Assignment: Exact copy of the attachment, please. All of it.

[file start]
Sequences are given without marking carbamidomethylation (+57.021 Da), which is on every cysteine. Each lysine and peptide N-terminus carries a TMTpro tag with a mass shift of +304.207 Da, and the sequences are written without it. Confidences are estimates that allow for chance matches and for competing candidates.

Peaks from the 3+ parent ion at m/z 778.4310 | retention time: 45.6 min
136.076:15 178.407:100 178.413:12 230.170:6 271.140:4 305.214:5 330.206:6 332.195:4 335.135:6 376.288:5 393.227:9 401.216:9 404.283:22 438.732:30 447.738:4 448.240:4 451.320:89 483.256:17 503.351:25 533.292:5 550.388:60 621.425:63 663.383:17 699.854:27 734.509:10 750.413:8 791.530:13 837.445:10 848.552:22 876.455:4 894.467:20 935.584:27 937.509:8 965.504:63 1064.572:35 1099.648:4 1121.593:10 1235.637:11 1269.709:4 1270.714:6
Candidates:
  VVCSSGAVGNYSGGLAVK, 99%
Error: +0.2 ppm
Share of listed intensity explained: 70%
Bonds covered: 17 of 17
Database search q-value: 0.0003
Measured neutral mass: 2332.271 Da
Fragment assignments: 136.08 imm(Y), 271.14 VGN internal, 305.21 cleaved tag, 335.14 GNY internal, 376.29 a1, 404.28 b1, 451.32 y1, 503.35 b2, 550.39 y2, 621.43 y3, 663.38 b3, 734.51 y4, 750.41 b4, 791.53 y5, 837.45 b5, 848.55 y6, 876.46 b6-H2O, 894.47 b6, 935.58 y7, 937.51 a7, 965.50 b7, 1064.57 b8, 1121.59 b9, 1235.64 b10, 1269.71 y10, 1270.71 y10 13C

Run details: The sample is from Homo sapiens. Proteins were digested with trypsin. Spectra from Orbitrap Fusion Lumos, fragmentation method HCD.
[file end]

Sequences are given without marking carbamidomethylation (+57.021 Da), which is on every cysteine. Each lysine and peptide N-terminus carries a TMTpro tag with a mass shift of +304.207 Da, and the sequences are written without it. Confidences are estimates that allow for chance matches and for competing candidates.

Peaks from the 3+ parent ion at m/z 778.4310 | retention time: 45.6 min
136.076:15 178.407:100 178.413:12 230.170:6 271.140:4 305.214:5 330.206:6 332.195:4 335.135:6 376.288:5 393.227:9 401.216:9 404.283:22 438.732:30 447.738:4 448.240:4 451.320:89 483.256:17 503.351:25 533.292:5 550.388:60 621.425:63 663.383:17 699.854:27 734.509:10 750.413:8 791.530:13 837.445:10 848.552:22 876.455:4 894.467:20 935.584:27 937.509:8 965.504:63 1064.572:35 1099.648:4 1121.593:10 1235.637:11 1269.709:4 1270.714:6
Candidates:
  VVCSSGAVGNYSGGLAVK, 99%
Error: +0.2 ppm
Share of listed intensity explained: 70%
Bonds covered: 17 of 17
Database search q-value: 0.0003
Measured neutral mass: 2332.271 Da
Fragment assignments: 136.08 imm(Y), 271.14 VGN internal, 305.21 cleaved tag, 335.14 GNY internal, 376.29 a1, 404.28 b1, 451.32 y1, 503.35 b2, 550.39 y2, 621.43 y3, 663.38 b3, 734.51 y4, 750.41 b4, 791.53 y5, 837.45 b5, 848.55 y6, 876.46 b6-H2O, 894.47 b6, 935.58 y7, 937.51 a7, 965.50 b7, 1064.57 b8, 1121.59 b9, 1235.64 b10, 1269.71 y10, 1270.71 y10 13C

Run details: The sample is from Homo sapiens. Proteins were digested with trypsin. Spectra from Orbitrap Fusion Lumos, fragmentation method HCD.